Most recreational riders are sane enough to ride indoors at these temperatures. That said, many road riders are masochistic beasts who simply have to train—and race—in miserable conditions.
Take King. The professional cyclist recently returned from Europe, which is just thawing out after one of the iciest springs in its history. King raced the Tour of Flanders on a day with record-breaking cold temperatures.
“Frigid-weather gear means as much Gore-Tex, windproof, and thermal clothing as you can afford,” King says. “Function over fashion here. You’ll likely look like a bloated oaf with all this gear, but it’s better than hypothermia and losing a few digits to frostbite.”
Start with the extremities, which tend to go cold first. Thick, rubbery shoe covers are a must, as are lobster gloves that pair your fingers together for added warmth. In the coldest of conditions, opt for a set of bar mitts over your gloves. These rubberized hand-shaped pouches attach to your handlebars, adding another layer of wind-stopping material without compromising your ability to shift.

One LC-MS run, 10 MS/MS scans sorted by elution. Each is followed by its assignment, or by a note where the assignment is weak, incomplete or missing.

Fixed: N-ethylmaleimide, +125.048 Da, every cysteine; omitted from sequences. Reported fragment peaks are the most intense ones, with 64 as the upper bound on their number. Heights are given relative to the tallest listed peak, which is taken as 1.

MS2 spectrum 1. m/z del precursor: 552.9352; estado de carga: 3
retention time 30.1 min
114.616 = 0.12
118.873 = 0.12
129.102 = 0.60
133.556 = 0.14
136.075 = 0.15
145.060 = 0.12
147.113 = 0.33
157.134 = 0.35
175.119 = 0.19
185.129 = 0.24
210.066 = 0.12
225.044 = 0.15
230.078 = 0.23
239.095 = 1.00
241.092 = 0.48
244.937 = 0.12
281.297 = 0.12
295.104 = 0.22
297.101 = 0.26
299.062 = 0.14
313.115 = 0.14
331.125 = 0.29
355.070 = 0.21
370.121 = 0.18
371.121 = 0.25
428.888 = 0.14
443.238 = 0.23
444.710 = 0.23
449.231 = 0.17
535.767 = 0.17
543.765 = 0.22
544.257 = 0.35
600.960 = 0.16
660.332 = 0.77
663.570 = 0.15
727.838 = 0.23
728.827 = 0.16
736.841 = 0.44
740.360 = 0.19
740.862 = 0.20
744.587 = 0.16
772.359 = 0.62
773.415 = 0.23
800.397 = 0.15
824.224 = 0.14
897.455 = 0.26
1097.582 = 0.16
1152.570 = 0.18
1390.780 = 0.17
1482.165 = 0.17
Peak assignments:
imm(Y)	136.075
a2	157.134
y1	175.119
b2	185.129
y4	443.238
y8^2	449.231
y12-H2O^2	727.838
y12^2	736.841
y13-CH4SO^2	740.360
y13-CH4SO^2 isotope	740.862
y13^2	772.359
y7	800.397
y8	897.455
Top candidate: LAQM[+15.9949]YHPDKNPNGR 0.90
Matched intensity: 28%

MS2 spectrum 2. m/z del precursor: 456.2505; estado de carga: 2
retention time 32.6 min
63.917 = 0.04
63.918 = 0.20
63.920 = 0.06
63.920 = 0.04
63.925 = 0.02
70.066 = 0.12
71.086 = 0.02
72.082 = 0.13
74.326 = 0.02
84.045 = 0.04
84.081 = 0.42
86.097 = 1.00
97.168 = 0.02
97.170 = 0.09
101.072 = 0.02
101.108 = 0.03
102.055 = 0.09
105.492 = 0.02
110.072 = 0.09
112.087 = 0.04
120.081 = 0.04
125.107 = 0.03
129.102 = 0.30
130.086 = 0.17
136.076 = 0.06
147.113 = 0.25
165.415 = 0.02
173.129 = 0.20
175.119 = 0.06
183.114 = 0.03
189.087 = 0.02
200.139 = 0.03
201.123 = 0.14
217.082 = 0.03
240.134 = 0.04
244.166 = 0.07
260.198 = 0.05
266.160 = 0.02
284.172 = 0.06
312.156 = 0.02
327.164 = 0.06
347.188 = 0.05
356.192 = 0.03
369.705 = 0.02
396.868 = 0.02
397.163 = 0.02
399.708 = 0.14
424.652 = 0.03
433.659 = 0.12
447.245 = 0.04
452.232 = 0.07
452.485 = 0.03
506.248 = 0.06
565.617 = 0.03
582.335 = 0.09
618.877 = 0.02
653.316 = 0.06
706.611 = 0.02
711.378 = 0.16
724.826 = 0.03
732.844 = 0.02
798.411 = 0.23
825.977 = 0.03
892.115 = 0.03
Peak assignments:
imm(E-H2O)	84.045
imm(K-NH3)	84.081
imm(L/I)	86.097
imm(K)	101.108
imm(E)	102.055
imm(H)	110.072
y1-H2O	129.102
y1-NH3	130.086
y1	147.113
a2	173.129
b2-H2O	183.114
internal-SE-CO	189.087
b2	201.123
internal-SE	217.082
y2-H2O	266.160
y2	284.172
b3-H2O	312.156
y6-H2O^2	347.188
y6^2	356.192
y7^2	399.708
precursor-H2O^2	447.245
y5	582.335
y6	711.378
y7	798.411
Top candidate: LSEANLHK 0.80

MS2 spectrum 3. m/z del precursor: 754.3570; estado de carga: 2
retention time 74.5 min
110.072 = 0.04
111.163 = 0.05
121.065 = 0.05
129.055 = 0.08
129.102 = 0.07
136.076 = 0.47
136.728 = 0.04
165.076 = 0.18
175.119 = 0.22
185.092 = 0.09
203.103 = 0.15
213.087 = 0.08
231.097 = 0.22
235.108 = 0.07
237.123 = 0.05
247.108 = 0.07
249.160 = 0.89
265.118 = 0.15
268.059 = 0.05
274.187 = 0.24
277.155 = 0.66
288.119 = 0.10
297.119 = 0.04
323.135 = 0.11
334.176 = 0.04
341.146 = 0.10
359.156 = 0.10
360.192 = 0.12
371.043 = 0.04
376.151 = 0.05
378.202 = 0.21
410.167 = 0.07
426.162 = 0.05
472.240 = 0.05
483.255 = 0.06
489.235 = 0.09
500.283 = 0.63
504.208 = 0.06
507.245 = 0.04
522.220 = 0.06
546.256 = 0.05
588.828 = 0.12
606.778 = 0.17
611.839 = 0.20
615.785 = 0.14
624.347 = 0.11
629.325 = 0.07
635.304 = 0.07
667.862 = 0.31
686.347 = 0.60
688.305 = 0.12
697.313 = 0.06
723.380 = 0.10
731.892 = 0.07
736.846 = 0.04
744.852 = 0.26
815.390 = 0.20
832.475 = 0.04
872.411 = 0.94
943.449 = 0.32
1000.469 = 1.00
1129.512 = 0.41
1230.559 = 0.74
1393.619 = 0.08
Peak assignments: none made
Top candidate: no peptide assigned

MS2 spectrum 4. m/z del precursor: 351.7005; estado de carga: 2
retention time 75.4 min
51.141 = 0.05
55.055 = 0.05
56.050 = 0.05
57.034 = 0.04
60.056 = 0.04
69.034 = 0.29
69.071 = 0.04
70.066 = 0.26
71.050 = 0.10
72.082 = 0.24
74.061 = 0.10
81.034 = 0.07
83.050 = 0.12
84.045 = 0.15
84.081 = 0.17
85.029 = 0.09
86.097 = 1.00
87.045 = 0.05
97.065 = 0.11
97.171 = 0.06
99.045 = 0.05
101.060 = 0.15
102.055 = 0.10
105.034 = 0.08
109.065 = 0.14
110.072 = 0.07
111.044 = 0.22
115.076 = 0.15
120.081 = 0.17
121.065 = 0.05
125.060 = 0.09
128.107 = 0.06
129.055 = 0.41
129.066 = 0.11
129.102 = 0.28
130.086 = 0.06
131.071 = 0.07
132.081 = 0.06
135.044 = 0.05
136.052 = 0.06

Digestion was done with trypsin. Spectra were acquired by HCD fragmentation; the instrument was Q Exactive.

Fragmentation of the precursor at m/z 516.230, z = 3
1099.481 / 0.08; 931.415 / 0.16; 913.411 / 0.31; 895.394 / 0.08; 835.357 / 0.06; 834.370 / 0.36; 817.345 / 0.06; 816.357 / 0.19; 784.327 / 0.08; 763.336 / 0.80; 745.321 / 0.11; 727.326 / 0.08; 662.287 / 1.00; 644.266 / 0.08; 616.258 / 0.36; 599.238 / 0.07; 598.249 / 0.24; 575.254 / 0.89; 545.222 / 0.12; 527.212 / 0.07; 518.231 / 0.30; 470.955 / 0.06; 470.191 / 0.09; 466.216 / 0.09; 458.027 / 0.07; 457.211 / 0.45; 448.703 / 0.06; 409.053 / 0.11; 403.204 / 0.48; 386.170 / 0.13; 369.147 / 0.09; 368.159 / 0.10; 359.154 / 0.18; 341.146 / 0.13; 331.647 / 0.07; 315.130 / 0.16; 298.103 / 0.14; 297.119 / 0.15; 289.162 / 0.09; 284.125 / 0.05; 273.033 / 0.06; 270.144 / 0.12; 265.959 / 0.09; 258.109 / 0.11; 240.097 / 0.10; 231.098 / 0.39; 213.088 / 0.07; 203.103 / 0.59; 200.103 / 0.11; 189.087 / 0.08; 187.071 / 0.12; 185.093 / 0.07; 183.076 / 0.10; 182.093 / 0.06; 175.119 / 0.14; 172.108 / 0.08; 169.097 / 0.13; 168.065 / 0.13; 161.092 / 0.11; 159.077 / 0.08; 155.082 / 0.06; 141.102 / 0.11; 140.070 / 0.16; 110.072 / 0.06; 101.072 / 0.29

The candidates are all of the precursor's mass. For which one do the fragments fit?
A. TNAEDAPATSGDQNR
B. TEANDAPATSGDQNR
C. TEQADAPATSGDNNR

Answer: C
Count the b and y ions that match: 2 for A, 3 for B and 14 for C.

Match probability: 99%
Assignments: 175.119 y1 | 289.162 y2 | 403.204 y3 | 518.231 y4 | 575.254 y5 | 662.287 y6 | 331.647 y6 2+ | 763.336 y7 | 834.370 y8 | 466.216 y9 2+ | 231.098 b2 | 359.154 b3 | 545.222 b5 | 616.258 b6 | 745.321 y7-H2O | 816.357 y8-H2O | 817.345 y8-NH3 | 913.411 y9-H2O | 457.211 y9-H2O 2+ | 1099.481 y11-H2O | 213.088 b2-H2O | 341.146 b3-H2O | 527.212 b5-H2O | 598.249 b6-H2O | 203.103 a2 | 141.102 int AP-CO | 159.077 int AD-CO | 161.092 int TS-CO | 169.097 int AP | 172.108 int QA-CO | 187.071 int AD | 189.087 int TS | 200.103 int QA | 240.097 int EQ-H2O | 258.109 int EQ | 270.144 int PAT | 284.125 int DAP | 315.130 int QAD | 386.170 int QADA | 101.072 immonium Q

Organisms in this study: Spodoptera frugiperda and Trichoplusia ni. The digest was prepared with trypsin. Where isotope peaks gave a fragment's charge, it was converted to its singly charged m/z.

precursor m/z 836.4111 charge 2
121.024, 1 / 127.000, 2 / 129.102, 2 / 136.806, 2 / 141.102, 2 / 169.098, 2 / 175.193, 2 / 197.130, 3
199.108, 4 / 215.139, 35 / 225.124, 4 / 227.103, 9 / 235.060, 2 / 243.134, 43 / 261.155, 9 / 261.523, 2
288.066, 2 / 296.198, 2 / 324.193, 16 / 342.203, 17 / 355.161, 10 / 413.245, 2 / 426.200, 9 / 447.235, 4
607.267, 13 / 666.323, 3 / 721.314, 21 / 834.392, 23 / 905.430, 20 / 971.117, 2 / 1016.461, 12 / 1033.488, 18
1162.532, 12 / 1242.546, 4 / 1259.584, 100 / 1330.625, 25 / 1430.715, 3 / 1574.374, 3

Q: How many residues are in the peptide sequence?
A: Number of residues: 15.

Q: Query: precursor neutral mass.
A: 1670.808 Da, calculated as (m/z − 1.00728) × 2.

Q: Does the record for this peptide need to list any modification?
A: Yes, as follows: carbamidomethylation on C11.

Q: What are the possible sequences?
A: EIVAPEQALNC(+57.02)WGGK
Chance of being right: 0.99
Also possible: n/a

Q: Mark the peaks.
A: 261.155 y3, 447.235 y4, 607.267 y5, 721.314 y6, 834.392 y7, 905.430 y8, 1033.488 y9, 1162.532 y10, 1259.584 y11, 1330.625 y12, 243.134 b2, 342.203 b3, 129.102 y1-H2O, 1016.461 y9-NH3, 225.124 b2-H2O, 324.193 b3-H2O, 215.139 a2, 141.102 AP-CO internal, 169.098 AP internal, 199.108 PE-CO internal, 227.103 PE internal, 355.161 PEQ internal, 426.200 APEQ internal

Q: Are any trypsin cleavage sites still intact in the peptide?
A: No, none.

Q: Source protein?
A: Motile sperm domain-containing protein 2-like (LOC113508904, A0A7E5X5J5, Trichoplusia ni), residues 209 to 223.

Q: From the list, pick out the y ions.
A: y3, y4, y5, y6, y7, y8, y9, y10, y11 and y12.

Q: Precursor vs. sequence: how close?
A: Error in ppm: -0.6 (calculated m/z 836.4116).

Cold can do a number on your skin, so King recommends a balaclava facemask like Craft’s face protector for runners. Always wear glasses in cold conditions to keep your eyes from tearing up and to protect the delicate skin in that area.
Your extremities go cold first, but you’ll freeze solid without some core protection. King recommends raiding your ski drawer for a set of long undershirts. Wear a standard set of bibs and leg-warmers on your legs, and cover them with a thick tights for added warmth. Top it off with a fleece-lined shell and you’re good to hit the road. Just remember: If you get cold, pedal faster.